B.C. senior injured in stolen-car crash feels left behind by ICBC’s no-fault insurance

A Surrey, BC senior who was seriously injured after being hit by a stolen car is now worried he won’t be getting the help he needs from ICBC.

Kieth Colpitts, 73, suffered six broken ribs, multiple contusions and other injuries when his car was hit by a stolen Mercedes last month.

He also has severe swelling in his ankles and feet. He cannot sleep in his bed and has to sleep in a deck chair due to his injuries. He also woke up and was shaking and experiencing tremors and he thinks it could be panic attacks.

Colpitts told Global News he was forced to delay some of his cancer treatments because he was in the hospital.

He said because of ICBC’s no-fault scheme, he was told he would cover medical expenses but no other compensation, including an attempt to have his car replaced.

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“Well, I brought up the point, I said, ‘What do I get for all of this?'” Colpitts said.

“‘Well, it’s liability insurance, you know that,’ and she said we don’t allow for pain and suffering. I said it’s hardly normal to be hit by a driver in a stolen car. ‘Well, that’s true,’ and that’s the last I heard.”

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Bereaved relatives are shocked at ICBC’s handling of the claim

In a statement to Global News, ICBC said the organization is doing everything it can to support Colpitts and ensure he has access to the care and recovery services available to him.

“We have been in regular contact with Mr Colpitts since he reported his claim to us last month – our recovery team has spoken to him five times in the last few weeks to explain the extended accident benefits he may be entitled to which includes the Immediate access to a range of treatments including physical therapy, chiropractic care, massage therapy, counseling and more,” the statement said.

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ICBC also said an occupational therapist will go to Colpitt’s house in a few days to assess what support he might need there.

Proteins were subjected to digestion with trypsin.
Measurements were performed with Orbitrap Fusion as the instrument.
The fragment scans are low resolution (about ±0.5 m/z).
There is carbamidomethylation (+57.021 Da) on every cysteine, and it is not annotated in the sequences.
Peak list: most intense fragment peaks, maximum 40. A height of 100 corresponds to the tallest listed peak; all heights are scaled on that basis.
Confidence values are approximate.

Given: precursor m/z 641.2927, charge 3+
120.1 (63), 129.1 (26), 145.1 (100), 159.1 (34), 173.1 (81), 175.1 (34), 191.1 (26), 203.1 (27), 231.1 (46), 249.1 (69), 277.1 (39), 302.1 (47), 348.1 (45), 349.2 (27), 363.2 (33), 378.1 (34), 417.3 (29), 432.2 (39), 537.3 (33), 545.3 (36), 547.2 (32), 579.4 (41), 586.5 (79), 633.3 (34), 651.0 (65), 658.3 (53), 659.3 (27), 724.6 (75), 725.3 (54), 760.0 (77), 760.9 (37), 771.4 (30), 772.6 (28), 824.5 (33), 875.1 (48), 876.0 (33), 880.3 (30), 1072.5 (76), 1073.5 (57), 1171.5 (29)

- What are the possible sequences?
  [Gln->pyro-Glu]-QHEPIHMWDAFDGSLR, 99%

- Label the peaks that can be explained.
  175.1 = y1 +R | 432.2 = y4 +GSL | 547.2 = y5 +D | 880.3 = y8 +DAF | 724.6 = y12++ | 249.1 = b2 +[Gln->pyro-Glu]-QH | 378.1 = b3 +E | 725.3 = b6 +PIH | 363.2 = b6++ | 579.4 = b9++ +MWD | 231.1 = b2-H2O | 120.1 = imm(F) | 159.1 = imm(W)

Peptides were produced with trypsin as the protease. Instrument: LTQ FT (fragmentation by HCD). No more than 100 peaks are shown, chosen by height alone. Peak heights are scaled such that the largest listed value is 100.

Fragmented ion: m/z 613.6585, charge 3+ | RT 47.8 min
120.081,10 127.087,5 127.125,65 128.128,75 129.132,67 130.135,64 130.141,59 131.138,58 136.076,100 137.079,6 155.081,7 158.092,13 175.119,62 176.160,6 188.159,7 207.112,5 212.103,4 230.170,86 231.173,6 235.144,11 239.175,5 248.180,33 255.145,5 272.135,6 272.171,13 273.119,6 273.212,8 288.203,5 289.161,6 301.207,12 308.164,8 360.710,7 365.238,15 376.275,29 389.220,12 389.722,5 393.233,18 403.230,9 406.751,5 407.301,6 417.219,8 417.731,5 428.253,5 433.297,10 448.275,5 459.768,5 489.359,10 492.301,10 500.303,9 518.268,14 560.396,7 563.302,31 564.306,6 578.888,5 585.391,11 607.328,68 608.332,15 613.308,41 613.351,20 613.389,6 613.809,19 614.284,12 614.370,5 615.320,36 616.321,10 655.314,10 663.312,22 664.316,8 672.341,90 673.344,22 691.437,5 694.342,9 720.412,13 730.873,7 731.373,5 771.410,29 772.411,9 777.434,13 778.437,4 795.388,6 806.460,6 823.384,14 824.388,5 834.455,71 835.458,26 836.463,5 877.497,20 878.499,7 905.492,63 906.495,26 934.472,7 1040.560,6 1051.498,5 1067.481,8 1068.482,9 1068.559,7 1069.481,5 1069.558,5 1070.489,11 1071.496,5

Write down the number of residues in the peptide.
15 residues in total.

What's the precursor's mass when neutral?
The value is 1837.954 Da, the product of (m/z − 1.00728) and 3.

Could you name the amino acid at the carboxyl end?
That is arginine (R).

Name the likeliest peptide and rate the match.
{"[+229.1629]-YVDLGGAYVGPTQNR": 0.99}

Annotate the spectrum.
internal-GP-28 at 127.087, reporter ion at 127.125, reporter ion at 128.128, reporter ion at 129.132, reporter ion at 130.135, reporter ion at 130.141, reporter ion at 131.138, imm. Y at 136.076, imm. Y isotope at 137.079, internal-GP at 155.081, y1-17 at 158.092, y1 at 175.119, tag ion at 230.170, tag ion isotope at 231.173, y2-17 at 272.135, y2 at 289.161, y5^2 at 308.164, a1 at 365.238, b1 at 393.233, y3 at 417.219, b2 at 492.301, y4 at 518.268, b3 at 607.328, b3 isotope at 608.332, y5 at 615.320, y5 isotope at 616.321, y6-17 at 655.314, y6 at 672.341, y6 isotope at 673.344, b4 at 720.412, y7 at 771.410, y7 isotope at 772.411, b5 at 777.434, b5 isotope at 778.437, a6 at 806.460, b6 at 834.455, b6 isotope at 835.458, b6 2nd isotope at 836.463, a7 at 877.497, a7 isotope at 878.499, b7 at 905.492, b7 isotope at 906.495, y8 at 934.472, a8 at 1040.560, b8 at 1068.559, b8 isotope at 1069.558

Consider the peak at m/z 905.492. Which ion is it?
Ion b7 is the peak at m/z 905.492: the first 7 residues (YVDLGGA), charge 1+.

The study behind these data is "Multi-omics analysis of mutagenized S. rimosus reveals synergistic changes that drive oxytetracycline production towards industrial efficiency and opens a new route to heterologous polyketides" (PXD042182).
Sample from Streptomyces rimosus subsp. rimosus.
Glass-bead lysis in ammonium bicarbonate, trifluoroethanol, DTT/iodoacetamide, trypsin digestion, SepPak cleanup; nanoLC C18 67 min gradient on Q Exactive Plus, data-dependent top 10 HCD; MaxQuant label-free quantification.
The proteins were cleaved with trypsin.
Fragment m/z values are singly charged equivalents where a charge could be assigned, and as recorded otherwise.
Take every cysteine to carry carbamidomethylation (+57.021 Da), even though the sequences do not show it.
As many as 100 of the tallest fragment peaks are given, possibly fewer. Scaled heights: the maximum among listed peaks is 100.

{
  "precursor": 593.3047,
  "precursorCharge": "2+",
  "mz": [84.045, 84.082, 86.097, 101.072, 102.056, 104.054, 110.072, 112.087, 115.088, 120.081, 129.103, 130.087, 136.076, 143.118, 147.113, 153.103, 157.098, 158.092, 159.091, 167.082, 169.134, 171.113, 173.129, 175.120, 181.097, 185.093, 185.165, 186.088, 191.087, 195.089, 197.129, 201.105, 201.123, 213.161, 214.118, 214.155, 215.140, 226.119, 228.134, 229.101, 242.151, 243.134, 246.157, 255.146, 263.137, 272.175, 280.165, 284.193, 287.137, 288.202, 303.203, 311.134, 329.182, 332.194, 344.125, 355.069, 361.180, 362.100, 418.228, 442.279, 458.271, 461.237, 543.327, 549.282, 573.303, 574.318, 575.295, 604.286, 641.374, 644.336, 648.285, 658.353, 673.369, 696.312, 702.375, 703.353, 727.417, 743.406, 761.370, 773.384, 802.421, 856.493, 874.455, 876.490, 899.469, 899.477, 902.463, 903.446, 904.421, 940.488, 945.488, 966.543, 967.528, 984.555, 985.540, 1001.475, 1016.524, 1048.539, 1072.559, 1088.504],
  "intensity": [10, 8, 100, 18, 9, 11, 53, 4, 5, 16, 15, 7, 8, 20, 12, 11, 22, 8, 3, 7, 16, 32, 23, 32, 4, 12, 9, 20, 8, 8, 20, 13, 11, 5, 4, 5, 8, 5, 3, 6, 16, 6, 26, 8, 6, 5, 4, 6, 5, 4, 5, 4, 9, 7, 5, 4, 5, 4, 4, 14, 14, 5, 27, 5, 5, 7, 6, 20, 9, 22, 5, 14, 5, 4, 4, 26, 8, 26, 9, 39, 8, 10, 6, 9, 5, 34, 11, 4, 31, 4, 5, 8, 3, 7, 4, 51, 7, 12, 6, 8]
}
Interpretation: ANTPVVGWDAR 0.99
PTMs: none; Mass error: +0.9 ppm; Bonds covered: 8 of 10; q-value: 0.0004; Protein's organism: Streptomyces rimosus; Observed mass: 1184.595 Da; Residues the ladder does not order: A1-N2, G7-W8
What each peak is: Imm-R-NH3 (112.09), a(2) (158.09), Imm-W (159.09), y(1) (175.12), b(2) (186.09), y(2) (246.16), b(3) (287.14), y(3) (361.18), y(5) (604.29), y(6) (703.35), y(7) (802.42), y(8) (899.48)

“For anyone injured in an accident, we pay for medical treatment and other expenses (such as travel to treatment if necessary) that contribute to their recovery and rehabilitation. Mr. Colpitts has been reimbursed for transportation to visit his doctor and we will continue to pay for his transportation to doctor’s appointments if related to injuries sustained in the accident,” the statement continued.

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Mourning relatives of fatal crash victim question ICBC policy of no-fault failure to pay in the event of death

ICBC said that under the enhanced care model, anyone involved in an accident caused by a driver convicted of certain criminal code offenses still has the right to sue the driver in a civil claim for certain compensation to sue.

Surrey RCMP confirmed to Global News the driver of the stolen car has been charged with 11 charges and remains in custody pending his next court appearance.

Some of the charges include stealing a motor vehicle, possessing stolen property, operating a motor vehicle while it is prohibited, operating a motor vehicle dangerously that causes bodily harm, possession of a weapon for a dangerous purpose, and multiple failures to comply with a probation order .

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ICBC also said whether coverage was approved for repairs or a lump sum payment for Colpitts’ car.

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“Because Mr. Colpitts did not have optional collision insurance with ICBC, we had to request a police report to confirm the identity of the other driver involved in the accident and that he was responsible for causing the accident so we could begin estimating damage to the.” Vehicle under Mr. Colbitt’s Basic Vehicle Damage Coverage,” the organization said.

“Now that we have received the police report and have confirmed the circumstances surrounding the crash, reporting has been approved and we will move forward with this aspect of Mr. Colpitt’s request.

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